Time scaleVolcanoLavas
PlioceneSea-mountBasalt, trachybasalt, phonolite, trachyte
1.7Ma -1.2MaGarafíaBasalt
1.2Ma – 0.4MaTaburienteBasalt, tephrite, phonolite
0.56-0.49kaBejenadoBasalt, tephrite, phonolite
125ka-presentCumbre ViejaBasalt, basanite, trachyte, phonolite

Garafía is covered by the later Taburiente volcano; its rocks being visible only in a few outcrops.  Around 1.2Ma gravitational collapse of its southern flank left debris avalanche deposits in the sea.

Activity at Taburiente volcano commenced without a break following the collapse at Garafía.  Its growth included the development of triple rift zones – parallel swarms of dikes at c 120° angles, indicative of magma doming.  Activity then migrated southwards.

A landslide, clearly visible on maps, occurred between the building of Taburiente and Bejenado, and was responsible for the creation of the Caldera de Taburiente.  Bejendo volcano is a small volcano that emerged to fill the collapse embayment.  Subsequent erosion enlarged the caldera.

Cumbre Vieja emerged after activity had ceased in the north.  From c. 125,000 years ago, volcanic activity built the north-south ridge until 80,000 – 20,000 years ago when activity declined.  From 20,000 – 8,000 years ago activity picked up again, focusing on the north-south rift and also north-west and north-east rifts. Activity now focuses on the north-south rift.  There is concern that another flank collapse could occur following the emergence of west facing normal faults during the 1949 eruption. 

Eruptive History

GVP records 13 Holocene eruptions for La Palma, seven of which were VEI 2s, with mild explosive activity and lava flows that caused property damage (the remaining 6 have not been assigned a VEI number).   Eruptions during the last 7,000 years have formed cinder cones and craters along the north – south axis of Cumber Vieja.  Lava flows reached the sea in 1585, 1646, 1677-78, 1712, 1949, and 1971; a large lava field emplaced during the 1677-78 eruption covers the southern tip of the island. 

GVP lists the lava types as Trachybasalt / Tephrite Basanite, Phono-tephrite / Tephri-phonolite, Phonolite, Basalt / Picro-Basalt, Trachyte / Trachydacite.

Seismic Activity

The current swarm was preceded by others: one in 2017, one in 2018, five in 2020, and three in 2021. The earthquakes in the previous swarms were deeper, between 20 and 30 km, and were less intense than the current swarm.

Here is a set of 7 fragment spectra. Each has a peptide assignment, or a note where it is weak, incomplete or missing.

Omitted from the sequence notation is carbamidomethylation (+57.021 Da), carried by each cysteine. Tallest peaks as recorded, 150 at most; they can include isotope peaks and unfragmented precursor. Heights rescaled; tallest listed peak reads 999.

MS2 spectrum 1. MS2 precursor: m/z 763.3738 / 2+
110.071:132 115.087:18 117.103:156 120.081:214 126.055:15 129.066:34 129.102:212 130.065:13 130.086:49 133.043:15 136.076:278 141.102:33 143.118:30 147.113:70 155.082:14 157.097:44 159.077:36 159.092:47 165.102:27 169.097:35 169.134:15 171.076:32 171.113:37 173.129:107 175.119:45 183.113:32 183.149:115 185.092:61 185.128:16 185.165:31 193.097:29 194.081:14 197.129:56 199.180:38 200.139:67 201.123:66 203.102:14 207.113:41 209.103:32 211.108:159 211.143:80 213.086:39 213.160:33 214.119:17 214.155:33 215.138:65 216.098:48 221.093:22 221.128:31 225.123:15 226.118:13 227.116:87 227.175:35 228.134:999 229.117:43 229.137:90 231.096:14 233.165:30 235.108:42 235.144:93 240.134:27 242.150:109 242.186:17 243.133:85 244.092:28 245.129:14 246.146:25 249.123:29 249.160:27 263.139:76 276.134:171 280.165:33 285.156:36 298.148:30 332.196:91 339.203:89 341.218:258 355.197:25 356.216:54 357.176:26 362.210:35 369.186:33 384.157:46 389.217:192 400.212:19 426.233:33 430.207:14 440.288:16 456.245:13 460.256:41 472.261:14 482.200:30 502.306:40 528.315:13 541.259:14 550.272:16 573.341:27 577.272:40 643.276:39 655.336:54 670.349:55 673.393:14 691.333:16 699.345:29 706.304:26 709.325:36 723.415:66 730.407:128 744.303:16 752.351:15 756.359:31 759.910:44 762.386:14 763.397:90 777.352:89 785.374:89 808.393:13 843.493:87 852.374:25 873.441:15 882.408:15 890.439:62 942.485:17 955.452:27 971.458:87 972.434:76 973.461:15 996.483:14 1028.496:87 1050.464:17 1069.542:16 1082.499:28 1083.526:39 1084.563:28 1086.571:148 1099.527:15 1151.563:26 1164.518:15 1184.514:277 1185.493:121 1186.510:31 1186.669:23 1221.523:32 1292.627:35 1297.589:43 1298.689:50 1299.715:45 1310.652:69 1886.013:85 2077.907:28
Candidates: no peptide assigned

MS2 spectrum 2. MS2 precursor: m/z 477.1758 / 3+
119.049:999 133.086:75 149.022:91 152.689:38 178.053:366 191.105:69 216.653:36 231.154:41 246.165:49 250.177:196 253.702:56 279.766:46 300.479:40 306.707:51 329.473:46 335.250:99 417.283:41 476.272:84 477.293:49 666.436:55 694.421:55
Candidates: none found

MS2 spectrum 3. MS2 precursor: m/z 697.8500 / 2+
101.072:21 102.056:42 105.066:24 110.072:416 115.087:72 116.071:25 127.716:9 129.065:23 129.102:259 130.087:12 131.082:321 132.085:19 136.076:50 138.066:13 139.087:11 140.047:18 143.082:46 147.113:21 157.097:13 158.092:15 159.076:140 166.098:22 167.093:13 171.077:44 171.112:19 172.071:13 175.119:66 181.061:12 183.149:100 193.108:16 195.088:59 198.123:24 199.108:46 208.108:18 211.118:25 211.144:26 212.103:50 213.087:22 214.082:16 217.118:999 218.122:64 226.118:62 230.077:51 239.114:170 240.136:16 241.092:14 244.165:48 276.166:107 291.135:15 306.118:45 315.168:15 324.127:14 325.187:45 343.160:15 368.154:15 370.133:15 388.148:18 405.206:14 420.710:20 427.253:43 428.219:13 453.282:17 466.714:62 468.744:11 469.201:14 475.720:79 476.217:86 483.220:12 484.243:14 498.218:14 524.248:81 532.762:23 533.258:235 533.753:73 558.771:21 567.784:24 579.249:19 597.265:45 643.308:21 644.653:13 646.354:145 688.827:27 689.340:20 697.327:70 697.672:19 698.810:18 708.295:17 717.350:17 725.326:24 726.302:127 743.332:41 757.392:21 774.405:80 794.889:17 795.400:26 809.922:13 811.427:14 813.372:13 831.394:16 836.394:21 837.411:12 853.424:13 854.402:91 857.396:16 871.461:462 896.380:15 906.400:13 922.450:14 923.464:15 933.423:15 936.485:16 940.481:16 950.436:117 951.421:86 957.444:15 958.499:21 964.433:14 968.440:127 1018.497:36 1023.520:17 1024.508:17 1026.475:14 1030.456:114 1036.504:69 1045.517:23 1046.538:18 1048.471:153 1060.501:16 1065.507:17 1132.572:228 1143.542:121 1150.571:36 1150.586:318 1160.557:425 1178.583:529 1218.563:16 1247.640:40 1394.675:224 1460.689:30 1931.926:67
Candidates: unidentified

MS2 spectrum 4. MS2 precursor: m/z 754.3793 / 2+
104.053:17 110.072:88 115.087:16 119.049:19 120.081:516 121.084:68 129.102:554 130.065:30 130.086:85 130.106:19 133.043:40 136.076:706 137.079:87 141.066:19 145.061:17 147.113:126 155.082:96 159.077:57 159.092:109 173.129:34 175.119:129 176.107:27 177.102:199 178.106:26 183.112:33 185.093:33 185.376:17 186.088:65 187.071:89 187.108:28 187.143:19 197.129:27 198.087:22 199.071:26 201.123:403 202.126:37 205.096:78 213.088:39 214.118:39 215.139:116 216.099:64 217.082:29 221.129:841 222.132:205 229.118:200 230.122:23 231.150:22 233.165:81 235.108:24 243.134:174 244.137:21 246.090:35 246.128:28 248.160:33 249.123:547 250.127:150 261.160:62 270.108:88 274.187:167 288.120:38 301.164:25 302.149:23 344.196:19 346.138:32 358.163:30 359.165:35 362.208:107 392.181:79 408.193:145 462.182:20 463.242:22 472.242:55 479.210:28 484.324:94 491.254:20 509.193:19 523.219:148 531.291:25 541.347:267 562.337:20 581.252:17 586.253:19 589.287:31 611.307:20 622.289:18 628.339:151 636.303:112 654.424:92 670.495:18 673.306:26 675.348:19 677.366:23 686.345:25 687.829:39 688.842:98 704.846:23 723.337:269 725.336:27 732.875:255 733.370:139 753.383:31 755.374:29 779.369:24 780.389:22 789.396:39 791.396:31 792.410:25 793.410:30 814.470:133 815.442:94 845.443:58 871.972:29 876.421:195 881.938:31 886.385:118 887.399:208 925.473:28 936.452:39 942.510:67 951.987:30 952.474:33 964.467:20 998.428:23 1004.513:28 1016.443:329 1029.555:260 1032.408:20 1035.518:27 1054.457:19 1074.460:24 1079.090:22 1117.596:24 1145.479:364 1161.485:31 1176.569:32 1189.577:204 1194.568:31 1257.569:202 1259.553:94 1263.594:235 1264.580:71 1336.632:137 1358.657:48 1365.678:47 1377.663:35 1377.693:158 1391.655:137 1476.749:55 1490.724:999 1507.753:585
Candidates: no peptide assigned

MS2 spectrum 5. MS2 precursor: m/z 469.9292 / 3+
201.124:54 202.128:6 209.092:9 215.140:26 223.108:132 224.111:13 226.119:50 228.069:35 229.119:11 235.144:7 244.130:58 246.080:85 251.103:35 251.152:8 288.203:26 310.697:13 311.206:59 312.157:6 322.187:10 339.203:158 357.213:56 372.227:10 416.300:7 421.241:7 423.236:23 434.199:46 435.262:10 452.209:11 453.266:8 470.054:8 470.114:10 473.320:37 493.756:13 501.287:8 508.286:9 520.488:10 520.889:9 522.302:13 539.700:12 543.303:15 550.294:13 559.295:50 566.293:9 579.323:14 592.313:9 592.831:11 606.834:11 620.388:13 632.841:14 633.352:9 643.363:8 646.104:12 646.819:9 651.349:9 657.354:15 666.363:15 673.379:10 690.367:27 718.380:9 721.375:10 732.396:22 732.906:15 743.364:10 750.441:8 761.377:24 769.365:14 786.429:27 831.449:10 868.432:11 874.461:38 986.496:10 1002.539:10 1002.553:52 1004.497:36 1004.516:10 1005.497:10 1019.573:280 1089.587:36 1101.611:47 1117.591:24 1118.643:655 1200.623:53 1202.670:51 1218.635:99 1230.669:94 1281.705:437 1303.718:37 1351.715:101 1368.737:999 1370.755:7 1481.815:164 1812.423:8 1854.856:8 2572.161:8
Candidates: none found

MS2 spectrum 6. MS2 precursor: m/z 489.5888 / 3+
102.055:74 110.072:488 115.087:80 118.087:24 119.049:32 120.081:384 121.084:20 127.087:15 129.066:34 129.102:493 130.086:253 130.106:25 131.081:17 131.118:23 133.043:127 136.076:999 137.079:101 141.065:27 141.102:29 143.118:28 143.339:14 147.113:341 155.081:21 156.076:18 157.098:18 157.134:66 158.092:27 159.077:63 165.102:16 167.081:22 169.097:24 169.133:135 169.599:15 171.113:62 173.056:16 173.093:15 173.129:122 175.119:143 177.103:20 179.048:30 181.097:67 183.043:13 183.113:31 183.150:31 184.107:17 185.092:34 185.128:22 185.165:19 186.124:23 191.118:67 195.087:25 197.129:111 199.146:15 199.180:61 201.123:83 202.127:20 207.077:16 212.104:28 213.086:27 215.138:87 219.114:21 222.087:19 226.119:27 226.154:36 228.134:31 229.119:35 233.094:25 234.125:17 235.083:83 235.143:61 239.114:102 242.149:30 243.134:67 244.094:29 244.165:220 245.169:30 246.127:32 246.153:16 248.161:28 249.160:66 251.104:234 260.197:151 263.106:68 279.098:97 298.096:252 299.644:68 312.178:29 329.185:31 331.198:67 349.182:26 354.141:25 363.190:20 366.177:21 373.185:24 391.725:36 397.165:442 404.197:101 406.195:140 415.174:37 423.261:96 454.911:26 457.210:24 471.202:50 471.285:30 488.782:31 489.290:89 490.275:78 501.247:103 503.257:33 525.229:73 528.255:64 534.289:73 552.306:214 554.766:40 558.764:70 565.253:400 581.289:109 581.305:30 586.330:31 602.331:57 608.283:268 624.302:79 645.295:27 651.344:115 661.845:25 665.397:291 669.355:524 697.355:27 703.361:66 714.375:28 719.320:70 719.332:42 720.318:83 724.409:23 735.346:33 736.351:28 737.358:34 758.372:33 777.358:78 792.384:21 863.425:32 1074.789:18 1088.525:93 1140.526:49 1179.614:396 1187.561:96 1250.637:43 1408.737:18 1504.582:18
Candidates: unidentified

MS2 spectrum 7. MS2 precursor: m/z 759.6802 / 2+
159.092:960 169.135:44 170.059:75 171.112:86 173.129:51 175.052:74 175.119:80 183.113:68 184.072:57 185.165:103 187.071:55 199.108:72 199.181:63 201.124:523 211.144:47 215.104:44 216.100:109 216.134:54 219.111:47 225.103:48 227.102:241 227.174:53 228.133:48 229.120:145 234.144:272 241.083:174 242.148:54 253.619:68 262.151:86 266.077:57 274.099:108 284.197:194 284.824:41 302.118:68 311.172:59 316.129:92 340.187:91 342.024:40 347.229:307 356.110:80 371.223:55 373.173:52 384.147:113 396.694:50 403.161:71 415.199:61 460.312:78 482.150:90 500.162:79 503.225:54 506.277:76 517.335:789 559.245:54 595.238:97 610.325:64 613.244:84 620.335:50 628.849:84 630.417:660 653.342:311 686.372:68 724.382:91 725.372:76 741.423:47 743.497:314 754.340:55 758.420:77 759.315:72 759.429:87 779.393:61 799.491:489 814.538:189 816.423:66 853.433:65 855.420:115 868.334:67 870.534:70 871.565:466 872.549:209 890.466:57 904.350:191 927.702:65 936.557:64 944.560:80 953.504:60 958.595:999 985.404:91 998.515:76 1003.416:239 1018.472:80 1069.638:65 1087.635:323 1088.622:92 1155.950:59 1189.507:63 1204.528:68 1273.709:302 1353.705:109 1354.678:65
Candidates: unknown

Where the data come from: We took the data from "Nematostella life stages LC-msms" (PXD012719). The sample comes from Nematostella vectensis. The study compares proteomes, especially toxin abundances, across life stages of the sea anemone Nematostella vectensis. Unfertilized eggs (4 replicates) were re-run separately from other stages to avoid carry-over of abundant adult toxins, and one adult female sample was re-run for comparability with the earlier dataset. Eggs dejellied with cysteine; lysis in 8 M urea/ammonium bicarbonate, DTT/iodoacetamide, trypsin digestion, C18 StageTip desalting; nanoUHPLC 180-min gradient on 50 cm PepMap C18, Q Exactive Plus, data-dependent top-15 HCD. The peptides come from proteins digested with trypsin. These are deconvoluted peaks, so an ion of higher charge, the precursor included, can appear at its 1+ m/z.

We have downloaded the earthquake data from IGN for 2021 to 19.09.2021 11:09 to see what has been going on.  While these are only the earthquakes that have been located (there are thousands that have not), the plots clearly indicate magma ascent. 

We do not have a precise location for the vents of the current eruption so are unable to compare it to the earthquake plots.

Fig 4: Geodensity plot and a latitude v depth (slightly rotated round) by the author of earthquakes occurring on La Palma from 1.01.2021 to 19.09.2021 11:09 by the author.  Colour in the right plot is indicative of age (red oldest, yellow newest). The current swarm started around earthquake 1051. © Copyright remains with the author; all rights reserved, 2021.
Fig 5 : Geoscatter plot and a longitude v depth (slightly rotated round) by the author of earthquakes occurring on La Palma from 1.01.2021 to 19.09.2021 11:09 by the author.  In the left plot, yellow circles denote earthquakes ≥ 2.0M and red stars, ≥3.0M. Colour in the right plot is indicative of age (red oldest, yellow newest). The current swarm started around earthquake 1051. © Copyright remains with the author; all rights reserved, 2021.

If you wish to follow the eruption as it progresses, IGN has up to date information on the eruption at La Palma on: Instituto Geográfico Nacional (ign.es).

Further updates will be provided in new posts.

Armchair Volcanologist

© Copyright remains with the author; all rights reserved, 2021

Sources and Further Reading:

“Classical Geology in Europe 4: Canary Islands”, Juan Carlos Carracedo, Simon Day, Terra Publishing, 2011 (reprint).

The Smithsonian Institution’s Global Volcanism Program: Global Volcanism Program | La Palma (si.edu)

Instituto Geografíco Nacional: Instituto Geográfico Nacional (ign.es) (link for La Palma)